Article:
H elp is available in Grant County for anyone experiencing domestic violence.

Three women who provide assistance to those experiencing domestic trauma say being there for victims experiencing dark days and seeing them progress to survivors make their efforts worth it.

Shelly Whale is executive director of Heart of Grant County in John Day, and she and Cindy Kalin are both domestic violence and sexual assault advocates.

Kimberly Neault is the director of the Victim Assistance Program at the Grant County District Attorney’s Office at the courthouse in Canyon City.

Sometimes the two agencies assist the same clients, and although some of their roles differ, their goal is the same: to support clients experiencing abuse.

At Heart, trained advocates are available through a confidential 24/7 crisis and support hotline, for calls or texts, and at their office located at 518 S. Canyon Blvd.

Heart can also assist with emergency shelter, support groups, legal advocacy, services for children and youth, prevention education and confidential advocacy, safety planning and referrals to other services. Heart hopes to break ground on a new shelter and office called the Meredith House next year.

Neault provides support for victims and protects their rights as they navigate the judicial system. She and other staff members at the office can also provide victims with transportation to court hearings.

While the police speak with an abuser or make an arrest, advocates from Heart and Victim Assistance can help the person experiencing the trauma.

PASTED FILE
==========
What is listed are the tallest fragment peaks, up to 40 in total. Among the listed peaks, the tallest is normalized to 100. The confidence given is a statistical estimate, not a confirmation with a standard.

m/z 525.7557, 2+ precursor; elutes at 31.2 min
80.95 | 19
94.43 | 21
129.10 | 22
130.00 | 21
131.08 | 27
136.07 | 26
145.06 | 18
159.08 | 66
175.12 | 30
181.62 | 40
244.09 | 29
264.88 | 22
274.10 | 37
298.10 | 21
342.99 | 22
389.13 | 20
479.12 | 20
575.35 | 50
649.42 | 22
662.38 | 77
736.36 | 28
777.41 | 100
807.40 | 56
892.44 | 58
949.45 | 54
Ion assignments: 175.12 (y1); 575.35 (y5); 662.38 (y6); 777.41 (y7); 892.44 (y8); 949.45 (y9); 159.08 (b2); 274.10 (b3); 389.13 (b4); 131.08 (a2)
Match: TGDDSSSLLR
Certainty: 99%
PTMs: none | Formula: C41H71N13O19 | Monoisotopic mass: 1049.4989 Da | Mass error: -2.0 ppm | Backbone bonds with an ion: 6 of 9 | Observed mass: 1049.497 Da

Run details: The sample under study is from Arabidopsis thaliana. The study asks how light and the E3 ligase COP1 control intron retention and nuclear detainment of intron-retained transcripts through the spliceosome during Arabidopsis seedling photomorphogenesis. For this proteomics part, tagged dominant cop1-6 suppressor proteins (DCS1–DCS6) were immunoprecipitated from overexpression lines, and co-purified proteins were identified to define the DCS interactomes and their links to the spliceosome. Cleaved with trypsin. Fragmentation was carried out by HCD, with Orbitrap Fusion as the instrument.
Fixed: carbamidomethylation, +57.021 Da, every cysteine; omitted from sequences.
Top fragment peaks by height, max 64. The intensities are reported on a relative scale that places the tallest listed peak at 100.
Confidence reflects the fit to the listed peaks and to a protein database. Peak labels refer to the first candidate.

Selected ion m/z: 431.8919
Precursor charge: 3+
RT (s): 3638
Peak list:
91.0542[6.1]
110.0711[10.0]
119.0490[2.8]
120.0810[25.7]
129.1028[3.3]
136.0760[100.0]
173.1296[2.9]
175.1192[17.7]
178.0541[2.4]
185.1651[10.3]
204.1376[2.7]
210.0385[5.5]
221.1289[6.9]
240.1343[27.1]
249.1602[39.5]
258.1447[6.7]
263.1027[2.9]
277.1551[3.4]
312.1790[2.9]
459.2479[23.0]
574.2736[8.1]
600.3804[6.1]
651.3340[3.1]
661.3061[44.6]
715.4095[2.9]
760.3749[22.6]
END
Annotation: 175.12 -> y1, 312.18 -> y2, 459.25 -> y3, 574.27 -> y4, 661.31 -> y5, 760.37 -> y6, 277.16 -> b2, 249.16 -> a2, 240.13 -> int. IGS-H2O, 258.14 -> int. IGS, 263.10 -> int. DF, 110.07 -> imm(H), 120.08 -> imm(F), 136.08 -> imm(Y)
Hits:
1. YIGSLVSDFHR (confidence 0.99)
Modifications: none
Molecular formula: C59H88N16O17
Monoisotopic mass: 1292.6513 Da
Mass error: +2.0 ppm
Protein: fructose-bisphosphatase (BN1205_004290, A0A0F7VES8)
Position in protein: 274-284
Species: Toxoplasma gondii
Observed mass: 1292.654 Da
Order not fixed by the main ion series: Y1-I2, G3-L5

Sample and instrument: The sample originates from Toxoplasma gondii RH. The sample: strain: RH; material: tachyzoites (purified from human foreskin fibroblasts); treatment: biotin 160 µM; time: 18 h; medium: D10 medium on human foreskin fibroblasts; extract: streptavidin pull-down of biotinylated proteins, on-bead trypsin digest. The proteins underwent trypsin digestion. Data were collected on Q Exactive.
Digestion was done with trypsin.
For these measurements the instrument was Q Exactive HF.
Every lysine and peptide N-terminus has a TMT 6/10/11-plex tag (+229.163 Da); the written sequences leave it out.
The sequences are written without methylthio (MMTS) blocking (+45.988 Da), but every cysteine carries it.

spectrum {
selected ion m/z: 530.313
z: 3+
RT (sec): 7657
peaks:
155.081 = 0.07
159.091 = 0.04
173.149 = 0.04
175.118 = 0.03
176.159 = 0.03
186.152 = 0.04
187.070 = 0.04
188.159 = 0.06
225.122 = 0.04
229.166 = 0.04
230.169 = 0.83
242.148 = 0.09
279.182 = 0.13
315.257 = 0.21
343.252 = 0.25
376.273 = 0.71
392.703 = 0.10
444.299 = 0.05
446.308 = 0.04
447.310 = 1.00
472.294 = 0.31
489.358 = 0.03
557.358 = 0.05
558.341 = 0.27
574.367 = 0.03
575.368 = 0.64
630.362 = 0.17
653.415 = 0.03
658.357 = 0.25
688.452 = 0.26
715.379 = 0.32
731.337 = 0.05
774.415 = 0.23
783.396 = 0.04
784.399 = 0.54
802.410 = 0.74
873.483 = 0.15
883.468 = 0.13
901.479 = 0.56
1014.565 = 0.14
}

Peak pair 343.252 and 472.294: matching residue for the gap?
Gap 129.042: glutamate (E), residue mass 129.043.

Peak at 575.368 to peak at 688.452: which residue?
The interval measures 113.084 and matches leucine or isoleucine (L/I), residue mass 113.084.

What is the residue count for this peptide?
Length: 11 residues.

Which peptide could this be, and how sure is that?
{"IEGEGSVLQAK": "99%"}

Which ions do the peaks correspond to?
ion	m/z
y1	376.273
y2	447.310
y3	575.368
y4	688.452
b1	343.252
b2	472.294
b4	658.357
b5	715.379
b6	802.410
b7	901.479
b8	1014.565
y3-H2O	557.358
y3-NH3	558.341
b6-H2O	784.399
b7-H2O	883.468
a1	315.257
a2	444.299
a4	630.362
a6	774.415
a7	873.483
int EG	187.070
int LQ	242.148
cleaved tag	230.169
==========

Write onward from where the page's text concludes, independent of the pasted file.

“— with tissues, a hug or a cup of tea,” Whale said.

One difference between the two agencies is that conversations with Heart staff are confidential, and they are legally required to be confidential, while at Victim Assistance they do not have the requirement to be confidential.

Whale said, if victims have questions, the advocates at Heart “can be told everything.”

“We cannot tell. It is not a choice,” Whale added. “We never tell them what to do, but we highly suggest — they know the abuser more than anyone.”

Neault said, in discussing a case, if the victim wants to tell her more about what happened, she may refer them to Heart.

“If they want police involved, they should call 911, if they want to report the abuse,” Whale said. “If they wish to keep (the conversation) private, they could always call our hotline 541-620-1342, which is available 24/7.”

Whale and Kalin both wore lavender hats with the message “Stay Strong” for October’s National Domestic Violence Awareness Month.

Kalin said victims of domestic violence oftentimes incorrectly think they’re weak.

“When they’re living it, they don’t realize how strong they really are,” she said, adding that going through their difficult circumstances makes them strong.

“To me every one of them is so inspirational to overcome the power and control,” Whale said.

She said some may wonder why victims don’t just leave, adding that seven out of 11 times they go back to their abuser.

Kalin said the most dangerous time for the person being abused is when they leave.

“People not involved have no idea of the dynamics,” Whale said. “It’s daunting.”

“Looking from the outside, it’s easy to judge one of the these women, but these women are actually strong, courageous, resilient and creative,” Neault said. “We’re not in that situation.”

All three added that sometimes men are the victims of abuse, and their services are available to both men and women.

Neault said having the high level of trust that victims give them is significant.

“It is an honor that they let us be a witness to their suffering and trauma,” she said.

“It’s a very intimate place,” Whale said, Kalin adding, “— when they’re talking about their darkest times.”

Whale said the success stories are rewarding.

“You have to count the little victories along the way,” Neault said.

“We want to make sure we’re always there for anyone in need,” Whale said.

Kalin said one woman who had received help from Heart apologized for not stopping in to say hello more often at their office — she was back to life, and busy.

“We’ll always be here for you,” Kalin said she told her. “You’re spreading your wings now.”


Angel Carpenter is a reporter for the Blue Mountain Eagle. She can be contacted at angel@bmeagle.com or 541-575-0710.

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